When Libby’s 25th birthday arrives with a letter of inheritance, she realizes there is more mystery surrounding her birth family than she ever could have imagined. After learning she has been named the sole owner of an abandoned mansion in London’s Chelsea swanky neighborhood, Libby’s life changes drastically.
More than two decades prior, this mansion was the scene of a bizarre, suspicious tragedy. In the kitchen, bodies garbed in all black were discovered, while upstairs, a perfectly healthy baby girl lay nestled in her crib. The house was empty otherwise, leaving police to question the whereabouts of the other reported residents. Was Libby that baby?
Lisa Jewell’s The Family Upstairs is a page-turning thriller about a trio of tangled-up families you won’t soon forget. Check out an exclusive excerpt from the book below–and prepare to be sucked into Libby’s journey as she attempts to learn more about her birth parents’ will and the dark secrets surrounding their deaths.
Libby can hear the whisper of every moment that this room has existed, feel every breath of every person who has ever sat where she is sitting.
“Seventeen ninety-nine,” Mr. Royle had replied in answer to her earlier question. “One of the oldest legal practices in the capital.”
Mr. Royle looks at her now across his heavily waxed desktop. A smile flickers across his lips and he says, “Well, well, well. This is some birthday present, no?”
Libby smiles nervously. “I’m still not convinced it’s really true,” she says. “I keep expecting someone to tell me it’s a big windup.”
Her choice of words—big windup—feels wrong in this venerable and ancient setting. She wishes she’d used a different turn of phrase. But Mr. Royle doesn’t seem concerned. His smile stays in place as he leans forward and passes Libby a thick pile of paperwork. “No winding up, I can assure you, Miss Jones.
“Here,” he says, pulling something from the pile of paper. “I wasn’t sure whether to give this to you now. Or maybe I should have sent it to you. With the letter. I don’t know—it’s all so awkward. It was in the file and I kept it back, just in case it didn’t feel right. But it does seem the right thing to do. So here. I don’t know how much your adoptive parents were able to tell you about your birth family. But you might want to take a minute to read this.”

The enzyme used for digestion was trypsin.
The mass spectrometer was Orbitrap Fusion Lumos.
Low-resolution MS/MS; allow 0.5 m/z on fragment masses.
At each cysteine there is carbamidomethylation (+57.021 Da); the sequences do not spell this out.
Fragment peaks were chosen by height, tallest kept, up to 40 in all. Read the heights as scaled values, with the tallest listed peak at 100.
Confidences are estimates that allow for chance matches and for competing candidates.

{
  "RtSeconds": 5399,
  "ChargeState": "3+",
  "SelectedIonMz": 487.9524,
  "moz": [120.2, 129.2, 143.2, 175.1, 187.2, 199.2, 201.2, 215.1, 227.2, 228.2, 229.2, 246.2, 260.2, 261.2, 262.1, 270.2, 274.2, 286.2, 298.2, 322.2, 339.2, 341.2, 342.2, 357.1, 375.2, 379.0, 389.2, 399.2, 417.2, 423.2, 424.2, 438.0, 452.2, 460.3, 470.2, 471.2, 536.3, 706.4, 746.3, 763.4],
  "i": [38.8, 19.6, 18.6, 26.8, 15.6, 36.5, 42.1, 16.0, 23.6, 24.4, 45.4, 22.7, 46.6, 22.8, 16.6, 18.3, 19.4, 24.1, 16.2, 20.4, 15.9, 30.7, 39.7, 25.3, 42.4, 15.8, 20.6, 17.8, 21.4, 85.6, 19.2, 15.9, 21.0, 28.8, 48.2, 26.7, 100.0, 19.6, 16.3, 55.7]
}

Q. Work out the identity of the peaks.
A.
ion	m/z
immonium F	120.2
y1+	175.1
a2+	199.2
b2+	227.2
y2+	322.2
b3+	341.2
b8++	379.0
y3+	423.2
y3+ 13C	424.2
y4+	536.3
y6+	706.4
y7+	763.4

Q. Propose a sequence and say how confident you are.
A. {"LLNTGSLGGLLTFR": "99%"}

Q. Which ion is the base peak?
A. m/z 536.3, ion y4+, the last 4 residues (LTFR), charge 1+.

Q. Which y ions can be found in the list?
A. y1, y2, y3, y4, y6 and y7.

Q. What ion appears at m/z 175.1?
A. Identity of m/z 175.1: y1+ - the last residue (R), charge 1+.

She unfolds the piece of newsprint and lays it out on the table in front of her.
Socialite and husband dead in suicide pact.
Teenage children missing; baby found alive.
Police yesterday were called to the Chelsea home of former socialite Martina Lamb and her husband, Henry, after reports of a possible triple suicide. Police arrived at lunchtime and found the bodies of Mr. and Mrs. Lamb side by side on the floor of the kitchen. A second man, who has yet to be identified, was also found dead. A baby, believed to be female and ten months old, was found in a room on the second floor. The baby has been taken into care and is said to be in good health. Neighbors have observed that there were numerous children living in the house in recent years and there are varying reports of other adults living at the property, but no trace was found of any other residents.
The cause of death is still to be ascertained, but early blood samples tested appear to suggest that the trio may have poisoned themselves.
Henry Lamb, 48, was the sole beneficiary of the estate of his father, Mr. Harry Lamb, of Blackpool, Lancashire. He had suffered from ill health in recent years and was said to be wheelchair-bound.
Police are now trawling the country for sightings of the couple’s son and daughter, who are described as roughly fourteen to sixteen years old. Anyone with any information on the whereabouts of the children is invited to contact the Metropolitan Police at the earliest possible juncture. Anyone who may have spent time living at the property with the family in recent years is also of great interest to the police.
She stares at Mr. Royle. “Is that . . . ? The baby left behind—is that me?”
He nods. She can see genuine sadness in his eyes. “Yes,” he says. “Such a tragic story, isn’t it? And such a mystery. The children, I mean. The house was in trust for them, too, but neither of them ever came forward. I can only assume, well, that they’re . . . anyway.” He leans forward, clutches his tie, and smiles, painfully. “May I offer you a pen?”
He tips a wooden pot of expensive-looking ballpoint pens toward her and she takes one. It has the name of the firm printed on its barrel in gold script.
Libby stares at it blankly for a moment.
A suicide pact.
Excerpted from The Family Upstairs by Lisa Jewell. Copyright © 2019 by author. Used by permission of the publisher. All rights reserved.